This fascinating painting from late 19th century Scandinavia depicts a group of washerwomen plying their trade in the waters of a lake. The description of the painting identifies it as “the laundries in Sørup on the southeastern shores of Lake Esrum, Denmark,” but in order to understand what’s really going on here you need to know where Sørup is and why people liked to wash their clothes here. Though part of Denmark in the 19th century, Sørup (it’s also spelled “Sörup” is technically now in Germany, part of the “chicken-neck” shaped piece of land that connects Germany to Denmark. (Wacken, incidentally, is also at the very bottom of this “chicken neck,” and is only 50 miles away from Sørup). Lake Esrum is known for the crystal clarity of its waters. As a result, rich people, especially from Copenhagen, liked to have their clothes and sheets washed here. A number of local residents made their living servicing this trade, and at one point there were 20 different laundry companies operating in Sørup with over 100 employees. The day the washing machine was invented was a sad one for Sørup. Mechanical washing wiped out little industries like this, but Danish painter Hans Ole Brasen captured this scene at its heyday in 1876. Evidently you can still see some of the old wash houses that have been preserved.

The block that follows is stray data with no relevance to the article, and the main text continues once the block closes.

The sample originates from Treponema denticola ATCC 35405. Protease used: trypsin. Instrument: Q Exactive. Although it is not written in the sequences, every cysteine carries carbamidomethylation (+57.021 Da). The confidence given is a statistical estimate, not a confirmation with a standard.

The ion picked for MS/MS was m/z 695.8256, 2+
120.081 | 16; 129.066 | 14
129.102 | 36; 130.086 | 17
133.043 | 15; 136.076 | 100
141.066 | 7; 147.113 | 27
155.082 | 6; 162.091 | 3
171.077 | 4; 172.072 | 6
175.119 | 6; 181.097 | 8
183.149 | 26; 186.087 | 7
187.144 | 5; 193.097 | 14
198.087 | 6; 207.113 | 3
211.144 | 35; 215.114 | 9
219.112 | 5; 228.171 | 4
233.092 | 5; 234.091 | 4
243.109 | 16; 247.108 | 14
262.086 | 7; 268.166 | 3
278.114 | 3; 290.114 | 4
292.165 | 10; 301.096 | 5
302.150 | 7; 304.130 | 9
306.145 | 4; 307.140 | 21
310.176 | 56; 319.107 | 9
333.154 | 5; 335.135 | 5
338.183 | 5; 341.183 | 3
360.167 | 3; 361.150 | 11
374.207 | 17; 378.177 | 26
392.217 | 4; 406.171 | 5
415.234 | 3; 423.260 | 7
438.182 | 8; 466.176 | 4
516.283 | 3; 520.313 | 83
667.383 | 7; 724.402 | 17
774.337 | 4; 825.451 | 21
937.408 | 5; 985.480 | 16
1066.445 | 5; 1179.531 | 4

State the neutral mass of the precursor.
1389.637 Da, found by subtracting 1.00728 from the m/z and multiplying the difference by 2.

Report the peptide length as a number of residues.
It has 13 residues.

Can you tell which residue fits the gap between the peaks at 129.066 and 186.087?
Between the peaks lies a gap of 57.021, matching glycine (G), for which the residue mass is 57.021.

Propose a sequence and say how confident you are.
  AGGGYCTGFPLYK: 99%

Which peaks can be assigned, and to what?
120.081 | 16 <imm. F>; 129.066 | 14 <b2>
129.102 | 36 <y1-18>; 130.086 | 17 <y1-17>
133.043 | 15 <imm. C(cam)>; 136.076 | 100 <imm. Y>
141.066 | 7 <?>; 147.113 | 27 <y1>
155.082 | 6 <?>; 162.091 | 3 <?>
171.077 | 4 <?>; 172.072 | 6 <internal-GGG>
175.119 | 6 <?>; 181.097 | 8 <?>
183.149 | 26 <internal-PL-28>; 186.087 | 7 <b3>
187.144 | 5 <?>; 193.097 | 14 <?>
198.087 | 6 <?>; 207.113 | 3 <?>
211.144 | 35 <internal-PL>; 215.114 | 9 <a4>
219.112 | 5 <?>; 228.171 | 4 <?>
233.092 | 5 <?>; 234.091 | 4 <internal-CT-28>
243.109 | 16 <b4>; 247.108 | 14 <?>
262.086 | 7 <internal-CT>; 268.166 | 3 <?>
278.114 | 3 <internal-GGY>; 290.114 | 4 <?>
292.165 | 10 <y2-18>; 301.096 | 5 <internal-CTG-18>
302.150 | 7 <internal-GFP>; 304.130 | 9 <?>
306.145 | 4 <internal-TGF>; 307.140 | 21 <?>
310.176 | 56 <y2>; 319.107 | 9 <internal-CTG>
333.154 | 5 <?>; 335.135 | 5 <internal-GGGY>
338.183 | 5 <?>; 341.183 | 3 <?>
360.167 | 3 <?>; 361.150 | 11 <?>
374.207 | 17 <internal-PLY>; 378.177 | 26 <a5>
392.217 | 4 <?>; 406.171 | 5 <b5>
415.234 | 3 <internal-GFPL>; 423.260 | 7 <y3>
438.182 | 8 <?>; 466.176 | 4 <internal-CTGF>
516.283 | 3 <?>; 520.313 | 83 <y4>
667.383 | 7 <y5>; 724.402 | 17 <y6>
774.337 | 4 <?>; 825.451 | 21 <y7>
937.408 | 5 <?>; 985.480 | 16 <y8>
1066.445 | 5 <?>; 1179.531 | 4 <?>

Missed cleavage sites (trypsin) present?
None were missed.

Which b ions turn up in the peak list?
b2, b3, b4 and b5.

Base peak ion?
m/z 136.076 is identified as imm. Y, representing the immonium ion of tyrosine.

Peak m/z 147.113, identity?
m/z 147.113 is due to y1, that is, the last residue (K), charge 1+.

This painting is primarily realistic, but the way the light looks and the landscape in the distance seems to hold a bare hint of 19th century romanticism. Landscapes and scenes like this depicting folk life were thought to be both romantic and nationalistic, especially in Scandinavia; you may recall Bridal Party from 1848 is an exemplar of this. The Laundries in Sørup is not as strongly romantic-nationalist as that one, and 1876 was getting late for that anyway, but I don’t think it’s unfair to identify hints of the style here. In addition to the sunlight making the sheets almost glow I love the costumes of the washerwomen, the intense conversation that seems to be going on in the center, and especially the ducks fleeing. This is an image snapped from life like a photograph, but it also exhibits an artist’s careful touch for posing and staging.
I could find out little about Hans Ole Brasen except that he was a Danish painter and he trained in Paris. He studied under French painter Léon Bonnat. He seems to have painted scenes of Danish peasant and agricultural life. He died in 1930. If anyone knows anything more about him, put it in the comments below.
I do not know where the original of this painting is displayed.